The U.S. Federal Maritime Commission on Sept. 6 unanimously approved a set of recommendations to bring about fairness in the way demurrage and detention fees are administered by ocean carriers and marine terminal operators against American shippers.
“I would like to convey how deeply appreciative I am for all the support from my colleagues at the commission and the freight delivery system,” Dye said in an interview.
She particularly complimented the ocean carriers and marine terminal operators, as well as the numerous American importers and exporters, for their input throughout the year-and-a-half-long fact finding investigation. “I’m thrilled,” she said.
Demurrage pertains to the time an import container sits in a container terminal, with carriers responsible for collecting penalties on behalf of the marine terminals. Detention relates to shippers holding containers for too long outside the marine terminals.
In the past five years, shippers have become increasingly outspoken about the way these fees are assessed against them, often pointing out that they are financially penalized for industry events such as sudden marine terminal congestion, which are largely out of their control.
In December 2016, the Coalition for Fair Port Practices filed a petition with the FMC requesting regulatory action against unfair demurrage and detention fee assessments, which was followed by public hearings at the commission in early 2018. The FMC approved the initiation of the Fact Finding 28 investigation in the spring of 2018 and put Dye in charge.
Dye’s recommendations to bring clarity to the way these fees are assessed include:
- Promoting standardized language for demurrage and detention.
- Simplifying the dispute resolution process and billing practices associated with the assessment of these fees.
- Providing guidance on what evidence is relevant to promptly resolving demurrage and detention disputes between shippers, ocean carriers and marine terminals.
- Ensuring consistent industry notice for container availability and equipment returns.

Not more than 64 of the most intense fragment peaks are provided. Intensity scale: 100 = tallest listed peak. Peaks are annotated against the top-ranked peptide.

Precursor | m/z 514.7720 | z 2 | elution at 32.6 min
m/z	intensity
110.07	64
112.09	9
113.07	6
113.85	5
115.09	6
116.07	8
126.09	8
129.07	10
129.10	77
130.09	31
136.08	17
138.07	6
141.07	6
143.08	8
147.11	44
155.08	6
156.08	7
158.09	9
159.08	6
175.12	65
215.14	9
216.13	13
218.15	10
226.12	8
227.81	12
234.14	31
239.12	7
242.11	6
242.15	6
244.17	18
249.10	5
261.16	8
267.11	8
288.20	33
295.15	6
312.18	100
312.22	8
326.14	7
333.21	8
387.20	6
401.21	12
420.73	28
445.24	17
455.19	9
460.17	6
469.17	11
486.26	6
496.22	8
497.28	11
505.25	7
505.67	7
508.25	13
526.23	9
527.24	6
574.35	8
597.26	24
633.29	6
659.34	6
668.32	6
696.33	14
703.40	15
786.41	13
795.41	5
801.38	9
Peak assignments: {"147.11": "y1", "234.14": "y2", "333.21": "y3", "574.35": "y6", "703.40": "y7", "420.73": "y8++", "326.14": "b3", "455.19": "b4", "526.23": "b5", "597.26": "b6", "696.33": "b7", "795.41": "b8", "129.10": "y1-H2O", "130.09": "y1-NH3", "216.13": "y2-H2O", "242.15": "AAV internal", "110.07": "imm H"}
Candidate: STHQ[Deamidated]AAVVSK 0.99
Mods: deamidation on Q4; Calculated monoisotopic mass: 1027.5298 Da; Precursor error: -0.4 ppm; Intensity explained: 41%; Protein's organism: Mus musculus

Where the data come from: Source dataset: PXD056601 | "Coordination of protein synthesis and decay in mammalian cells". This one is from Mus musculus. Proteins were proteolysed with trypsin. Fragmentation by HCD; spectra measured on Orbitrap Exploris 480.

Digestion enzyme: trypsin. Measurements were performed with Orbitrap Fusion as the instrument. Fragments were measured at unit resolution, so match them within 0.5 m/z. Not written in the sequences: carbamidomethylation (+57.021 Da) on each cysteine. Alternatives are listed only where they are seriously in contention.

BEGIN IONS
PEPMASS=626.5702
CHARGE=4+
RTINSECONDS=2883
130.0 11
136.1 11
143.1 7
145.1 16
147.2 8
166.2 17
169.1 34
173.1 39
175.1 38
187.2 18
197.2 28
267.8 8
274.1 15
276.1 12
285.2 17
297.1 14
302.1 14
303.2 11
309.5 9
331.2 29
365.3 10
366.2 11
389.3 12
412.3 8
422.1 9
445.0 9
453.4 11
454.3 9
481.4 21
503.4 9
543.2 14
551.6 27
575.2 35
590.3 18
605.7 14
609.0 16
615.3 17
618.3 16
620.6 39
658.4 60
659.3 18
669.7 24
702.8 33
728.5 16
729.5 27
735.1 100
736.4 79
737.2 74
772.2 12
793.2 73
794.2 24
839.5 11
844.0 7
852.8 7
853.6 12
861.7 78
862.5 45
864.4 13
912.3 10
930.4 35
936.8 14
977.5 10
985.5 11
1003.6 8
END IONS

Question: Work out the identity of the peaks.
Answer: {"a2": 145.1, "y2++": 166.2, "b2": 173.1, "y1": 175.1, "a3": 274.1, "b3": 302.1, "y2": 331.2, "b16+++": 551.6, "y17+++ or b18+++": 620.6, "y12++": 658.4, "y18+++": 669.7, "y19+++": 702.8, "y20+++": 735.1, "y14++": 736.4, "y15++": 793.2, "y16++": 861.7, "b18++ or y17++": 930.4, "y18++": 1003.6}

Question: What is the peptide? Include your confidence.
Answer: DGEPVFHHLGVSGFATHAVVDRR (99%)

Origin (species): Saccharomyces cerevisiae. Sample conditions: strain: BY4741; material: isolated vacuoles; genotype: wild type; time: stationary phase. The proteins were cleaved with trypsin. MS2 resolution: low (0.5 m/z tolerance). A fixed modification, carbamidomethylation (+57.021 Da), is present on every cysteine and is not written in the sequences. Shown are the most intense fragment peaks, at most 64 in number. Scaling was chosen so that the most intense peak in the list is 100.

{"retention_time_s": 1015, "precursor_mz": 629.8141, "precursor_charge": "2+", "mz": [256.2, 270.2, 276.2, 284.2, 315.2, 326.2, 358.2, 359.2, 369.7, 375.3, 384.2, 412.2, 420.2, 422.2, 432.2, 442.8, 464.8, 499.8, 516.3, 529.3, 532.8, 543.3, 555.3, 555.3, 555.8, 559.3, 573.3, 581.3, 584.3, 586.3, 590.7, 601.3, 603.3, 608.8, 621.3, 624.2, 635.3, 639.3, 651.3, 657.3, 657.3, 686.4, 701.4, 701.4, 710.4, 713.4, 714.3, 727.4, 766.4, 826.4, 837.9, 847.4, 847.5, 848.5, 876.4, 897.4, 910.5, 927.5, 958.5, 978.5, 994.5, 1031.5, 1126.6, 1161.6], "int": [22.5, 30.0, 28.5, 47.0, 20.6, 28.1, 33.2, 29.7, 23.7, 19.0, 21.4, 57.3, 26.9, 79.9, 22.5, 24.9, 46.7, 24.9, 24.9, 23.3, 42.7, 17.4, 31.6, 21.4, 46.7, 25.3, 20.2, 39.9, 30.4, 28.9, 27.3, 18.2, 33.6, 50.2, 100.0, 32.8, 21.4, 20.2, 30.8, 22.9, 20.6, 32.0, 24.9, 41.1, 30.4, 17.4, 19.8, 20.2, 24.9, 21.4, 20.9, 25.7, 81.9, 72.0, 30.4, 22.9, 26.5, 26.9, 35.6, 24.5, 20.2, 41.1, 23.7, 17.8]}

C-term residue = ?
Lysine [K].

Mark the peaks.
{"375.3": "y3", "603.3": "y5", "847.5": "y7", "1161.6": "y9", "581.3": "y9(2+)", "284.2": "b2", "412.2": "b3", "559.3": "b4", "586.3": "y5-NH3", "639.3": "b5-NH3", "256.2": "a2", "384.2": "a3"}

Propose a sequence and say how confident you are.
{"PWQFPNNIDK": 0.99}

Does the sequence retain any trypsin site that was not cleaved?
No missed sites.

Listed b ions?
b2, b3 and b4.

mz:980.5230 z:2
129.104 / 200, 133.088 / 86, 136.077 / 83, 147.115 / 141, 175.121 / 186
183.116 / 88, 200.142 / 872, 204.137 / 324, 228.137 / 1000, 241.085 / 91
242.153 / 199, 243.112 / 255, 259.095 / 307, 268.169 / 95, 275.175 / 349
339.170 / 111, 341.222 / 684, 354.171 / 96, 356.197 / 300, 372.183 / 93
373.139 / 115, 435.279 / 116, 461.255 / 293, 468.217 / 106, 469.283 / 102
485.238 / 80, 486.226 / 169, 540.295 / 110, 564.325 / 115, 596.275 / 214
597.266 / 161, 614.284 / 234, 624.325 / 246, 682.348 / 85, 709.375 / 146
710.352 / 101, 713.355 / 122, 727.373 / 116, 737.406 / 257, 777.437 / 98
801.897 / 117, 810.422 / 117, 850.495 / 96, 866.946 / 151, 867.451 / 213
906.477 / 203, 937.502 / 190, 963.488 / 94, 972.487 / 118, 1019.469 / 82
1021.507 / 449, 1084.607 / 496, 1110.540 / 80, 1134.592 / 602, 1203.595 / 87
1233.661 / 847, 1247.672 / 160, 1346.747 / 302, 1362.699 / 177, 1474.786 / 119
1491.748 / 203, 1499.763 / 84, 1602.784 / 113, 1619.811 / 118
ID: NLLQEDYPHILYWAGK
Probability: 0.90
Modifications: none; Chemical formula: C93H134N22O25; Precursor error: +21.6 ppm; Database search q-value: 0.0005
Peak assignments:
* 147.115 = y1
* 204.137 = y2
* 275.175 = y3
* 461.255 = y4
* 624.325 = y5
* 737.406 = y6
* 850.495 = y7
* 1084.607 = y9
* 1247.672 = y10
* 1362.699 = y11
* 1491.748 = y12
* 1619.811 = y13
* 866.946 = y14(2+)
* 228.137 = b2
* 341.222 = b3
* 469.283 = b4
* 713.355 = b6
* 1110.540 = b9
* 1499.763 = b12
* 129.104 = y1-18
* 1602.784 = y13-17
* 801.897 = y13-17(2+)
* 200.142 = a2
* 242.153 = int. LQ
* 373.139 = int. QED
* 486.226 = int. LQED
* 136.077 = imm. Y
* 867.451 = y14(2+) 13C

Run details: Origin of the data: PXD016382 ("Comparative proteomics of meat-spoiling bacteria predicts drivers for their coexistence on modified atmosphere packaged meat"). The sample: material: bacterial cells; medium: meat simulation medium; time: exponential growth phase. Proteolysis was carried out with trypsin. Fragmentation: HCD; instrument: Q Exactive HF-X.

To put these recommendations into practice, the FMC will soon publish a notice of proposed rulemaking to establish “interpretive” rules for addressing future demurrage and detention disputes brought before the commission by the industry. (An interpretive rule is an agency rule that clarifies or explains existing laws or regulations.)
Dye has remained transparent with the ocean shipping industry during the investigation. She has further emphasized in industry forums that more work lies ahead in remedying problems related to demurrage and detention assessments.
Among the recommendations approved by the commission will be the establishment of a shippers’ advisory board that will work with the commission on solutions to future container availability problems.
Dye recommended the formation of a shippers’ advisory board that will work with the commission on myriad issues.
In addition, Dye proposed continuing the FMC’s Memphis Supply Chain Innovation Team, which since 2016-17 has brought together shippers, ocean carriers and railroads to address the shortage of available chassis for containers arriving and departing the railhead in Memphis, TN.
“The Memphis team concluded that current chassis provisioning models are not keeping up with growing intermodal container demand and that change is necessary,” Dye said in testimony on May 22 before a Surface Transportation Board hearing focused on rail demurrage and detention.
She explained to the STB members how the Memphis team concluded that a gray chassis pool should be implemented for the Memphis rail hub.
“Major U.S. importers and exporters shared their stories of millions of dollars in inventory held up in congestion in Memphis, resulting from a lack of chassis,” Dye told the STB. “U.S. agricultural shippers believe that they cannot afford another season with current chassis issues.”
The FMC commissioners on Sept. 6 also approved Dye’s recommendation to continue the commission’s involvement with the Memphis team to implement a gray chassis pool.